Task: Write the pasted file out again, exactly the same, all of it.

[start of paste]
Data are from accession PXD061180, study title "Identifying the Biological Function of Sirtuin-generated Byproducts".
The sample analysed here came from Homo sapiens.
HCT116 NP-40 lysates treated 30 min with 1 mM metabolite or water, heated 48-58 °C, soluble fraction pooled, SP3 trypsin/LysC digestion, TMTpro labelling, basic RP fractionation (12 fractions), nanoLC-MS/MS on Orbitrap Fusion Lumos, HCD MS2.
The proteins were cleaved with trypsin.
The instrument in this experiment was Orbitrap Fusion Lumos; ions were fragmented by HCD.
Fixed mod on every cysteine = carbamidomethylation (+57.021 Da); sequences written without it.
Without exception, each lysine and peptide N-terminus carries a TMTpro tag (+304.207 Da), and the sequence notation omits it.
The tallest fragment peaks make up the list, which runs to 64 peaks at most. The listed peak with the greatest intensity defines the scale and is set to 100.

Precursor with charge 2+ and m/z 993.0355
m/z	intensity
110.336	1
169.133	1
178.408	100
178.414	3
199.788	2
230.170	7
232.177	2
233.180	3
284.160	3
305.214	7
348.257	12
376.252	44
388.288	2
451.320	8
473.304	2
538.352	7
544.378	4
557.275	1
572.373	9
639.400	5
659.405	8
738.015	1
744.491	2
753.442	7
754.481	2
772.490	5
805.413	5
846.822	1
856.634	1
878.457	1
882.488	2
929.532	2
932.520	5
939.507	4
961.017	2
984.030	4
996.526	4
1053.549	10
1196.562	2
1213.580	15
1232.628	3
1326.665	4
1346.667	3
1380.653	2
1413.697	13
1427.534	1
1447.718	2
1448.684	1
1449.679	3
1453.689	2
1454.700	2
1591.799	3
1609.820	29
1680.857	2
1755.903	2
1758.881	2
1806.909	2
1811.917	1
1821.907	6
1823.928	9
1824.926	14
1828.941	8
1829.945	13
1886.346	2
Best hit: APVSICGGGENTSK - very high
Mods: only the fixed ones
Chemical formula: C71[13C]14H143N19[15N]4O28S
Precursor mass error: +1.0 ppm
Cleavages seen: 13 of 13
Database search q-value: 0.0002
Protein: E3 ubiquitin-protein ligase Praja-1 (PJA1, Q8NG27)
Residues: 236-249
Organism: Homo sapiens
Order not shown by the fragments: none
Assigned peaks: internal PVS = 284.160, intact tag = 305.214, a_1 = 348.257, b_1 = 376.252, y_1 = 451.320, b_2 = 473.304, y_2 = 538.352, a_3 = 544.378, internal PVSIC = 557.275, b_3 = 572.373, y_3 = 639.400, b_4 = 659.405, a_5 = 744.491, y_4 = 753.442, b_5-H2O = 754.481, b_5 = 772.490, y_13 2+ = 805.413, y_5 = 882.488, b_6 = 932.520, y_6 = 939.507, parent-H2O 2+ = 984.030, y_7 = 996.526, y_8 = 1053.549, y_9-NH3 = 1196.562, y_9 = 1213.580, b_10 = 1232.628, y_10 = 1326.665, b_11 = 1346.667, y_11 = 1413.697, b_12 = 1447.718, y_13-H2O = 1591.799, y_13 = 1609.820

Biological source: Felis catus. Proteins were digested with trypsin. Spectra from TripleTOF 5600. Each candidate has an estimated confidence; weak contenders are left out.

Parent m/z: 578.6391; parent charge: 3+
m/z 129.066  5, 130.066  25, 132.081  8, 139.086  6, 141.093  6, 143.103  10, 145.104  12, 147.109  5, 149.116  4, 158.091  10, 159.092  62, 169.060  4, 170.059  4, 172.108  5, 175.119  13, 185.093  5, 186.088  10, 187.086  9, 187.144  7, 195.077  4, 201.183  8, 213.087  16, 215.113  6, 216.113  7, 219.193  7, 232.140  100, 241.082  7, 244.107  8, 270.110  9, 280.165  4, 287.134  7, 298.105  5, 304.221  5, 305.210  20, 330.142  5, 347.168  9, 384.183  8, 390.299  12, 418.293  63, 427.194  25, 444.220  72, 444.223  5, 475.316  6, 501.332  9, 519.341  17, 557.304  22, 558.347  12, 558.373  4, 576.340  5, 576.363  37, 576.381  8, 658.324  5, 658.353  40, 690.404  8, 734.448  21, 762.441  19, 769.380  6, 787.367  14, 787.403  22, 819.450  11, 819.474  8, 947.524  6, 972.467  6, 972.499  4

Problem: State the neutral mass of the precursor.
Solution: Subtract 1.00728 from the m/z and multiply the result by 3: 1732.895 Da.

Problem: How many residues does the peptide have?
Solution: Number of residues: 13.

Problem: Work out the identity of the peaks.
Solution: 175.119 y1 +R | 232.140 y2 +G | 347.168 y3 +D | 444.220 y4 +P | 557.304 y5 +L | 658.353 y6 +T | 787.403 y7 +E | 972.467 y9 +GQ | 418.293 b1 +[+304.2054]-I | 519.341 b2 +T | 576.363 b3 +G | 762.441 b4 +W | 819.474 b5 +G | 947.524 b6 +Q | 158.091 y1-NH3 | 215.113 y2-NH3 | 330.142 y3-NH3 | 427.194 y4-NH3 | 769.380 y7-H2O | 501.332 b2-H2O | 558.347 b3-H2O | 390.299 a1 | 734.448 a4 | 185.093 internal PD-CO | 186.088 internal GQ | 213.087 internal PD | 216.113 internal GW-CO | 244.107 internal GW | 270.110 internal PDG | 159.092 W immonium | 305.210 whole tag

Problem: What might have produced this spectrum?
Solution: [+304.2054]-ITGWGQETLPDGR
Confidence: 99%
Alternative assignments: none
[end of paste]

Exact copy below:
Data are from accession PXD061180, study title "Identifying the Biological Function of Sirtuin-generated Byproducts".
The sample analysed here came from Homo sapiens.
HCT116 NP-40 lysates treated 30 min with 1 mM metabolite or water, heated 48-58 °C, soluble fraction pooled, SP3 trypsin/LysC digestion, TMTpro labelling, basic RP fractionation (12 fractions), nanoLC-MS/MS on Orbitrap Fusion Lumos, HCD MS2.
The proteins were cleaved with trypsin.
The instrument in this experiment was Orbitrap Fusion Lumos; ions were fragmented by HCD.
Fixed mod on every cysteine = carbamidomethylation (+57.021 Da); sequences written without it.
Without exception, each lysine and peptide N-terminus carries a TMTpro tag (+304.207 Da), and the sequence notation omits it.
The tallest fragment peaks make up the list, which runs to 64 peaks at most. The listed peak with the greatest intensity defines the scale and is set to 100.

Precursor with charge 2+ and m/z 993.0355
m/z	intensity
110.336	1
169.133	1
178.408	100
178.414	3
199.788	2
230.170	7
232.177	2
233.180	3
284.160	3
305.214	7
348.257	12
376.252	44
388.288	2
451.320	8
473.304	2
538.352	7
544.378	4
557.275	1
572.373	9
639.400	5
659.405	8
738.015	1
744.491	2
753.442	7
754.481	2
772.490	5
805.413	5
846.822	1
856.634	1
878.457	1
882.488	2
929.532	2
932.520	5
939.507	4
961.017	2
984.030	4
996.526	4
1053.549	10
1196.562	2
1213.580	15
1232.628	3
1326.665	4
1346.667	3
1380.653	2
1413.697	13
1427.534	1
1447.718	2
1448.684	1
1449.679	3
1453.689	2
1454.700	2
1591.799	3
1609.820	29
1680.857	2
1755.903	2
1758.881	2
1806.909	2
1811.917	1
1821.907	6
1823.928	9
1824.926	14
1828.941	8
1829.945	13
1886.346	2
Best hit: APVSICGGGENTSK - very high
Mods: only the fixed ones
Chemical formula: C71[13C]14H143N19[15N]4O28S
Precursor mass error: +1.0 ppm
Cleavages seen: 13 of 13
Database search q-value: 0.0002
Protein: E3 ubiquitin-protein ligase Praja-1 (PJA1, Q8NG27)
Residues: 236-249
Organism: Homo sapiens
Order not shown by the fragments: none
Assigned peaks: internal PVS = 284.160, intact tag = 305.214, a_1 = 348.257, b_1 = 376.252, y_1 = 451.320, b_2 = 473.304, y_2 = 538.352, a_3 = 544.378, internal PVSIC = 557.275, b_3 = 572.373, y_3 = 639.400, b_4 = 659.405, a_5 = 744.491, y_4 = 753.442, b_5-H2O = 754.481, b_5 = 772.490, y_13 2+ = 805.413, y_5 = 882.488, b_6 = 932.520, y_6 = 939.507, parent-H2O 2+ = 984.030, y_7 = 996.526, y_8 = 1053.549, y_9-NH3 = 1196.562, y_9 = 1213.580, b_10 = 1232.628, y_10 = 1326.665, b_11 = 1346.667, y_11 = 1413.697, b_12 = 1447.718, y_13-H2O = 1591.799, y_13 = 1609.820

Biological source: Felis catus. Proteins were digested with trypsin. Spectra from TripleTOF 5600. Each candidate has an estimated confidence; weak contenders are left out.

Parent m/z: 578.6391; parent charge: 3+
m/z 129.066  5, 130.066  25, 132.081  8, 139.086  6, 141.093  6, 143.103  10, 145.104  12, 147.109  5, 149.116  4, 158.091  10, 159.092  62, 169.060  4, 170.059  4, 172.108  5, 175.119  13, 185.093  5, 186.088  10, 187.086  9, 187.144  7, 195.077  4, 201.183  8, 213.087  16, 215.113  6, 216.113  7, 219.193  7, 232.140  100, 241.082  7, 244.107  8, 270.110  9, 280.165  4, 287.134  7, 298.105  5, 304.221  5, 305.210  20, 330.142  5, 347.168  9, 384.183  8, 390.299  12, 418.293  63, 427.194  25, 444.220  72, 444.223  5, 475.316  6, 501.332  9, 519.341  17, 557.304  22, 558.347  12, 558.373  4, 576.340  5, 576.363  37, 576.381  8, 658.324  5, 658.353  40, 690.404  8, 734.448  21, 762.441  19, 769.380  6, 787.367  14, 787.403  22, 819.450  11, 819.474  8, 947.524  6, 972.467  6, 972.499  4

Problem: State the neutral mass of the precursor.
Solution: Subtract 1.00728 from the m/z and multiply the result by 3: 1732.895 Da.

Problem: How many residues does the peptide have?
Solution: Number of residues: 13.

Problem: Work out the identity of the peaks.
Solution: 175.119 y1 +R | 232.140 y2 +G | 347.168 y3 +D | 444.220 y4 +P | 557.304 y5 +L | 658.353 y6 +T | 787.403 y7 +E | 972.467 y9 +GQ | 418.293 b1 +[+304.2054]-I | 519.341 b2 +T | 576.363 b3 +G | 762.441 b4 +W | 819.474 b5 +G | 947.524 b6 +Q | 158.091 y1-NH3 | 215.113 y2-NH3 | 330.142 y3-NH3 | 427.194 y4-NH3 | 769.380 y7-H2O | 501.332 b2-H2O | 558.347 b3-H2O | 390.299 a1 | 734.448 a4 | 185.093 internal PD-CO | 186.088 internal GQ | 213.087 internal PD | 216.113 internal GW-CO | 244.107 internal GW | 270.110 internal PDG | 159.092 W immonium | 305.210 whole tag

Problem: What might have produced this spectrum?
Solution: [+304.2054]-ITGWGQETLPDGR
Confidence: 99%
Alternative assignments: none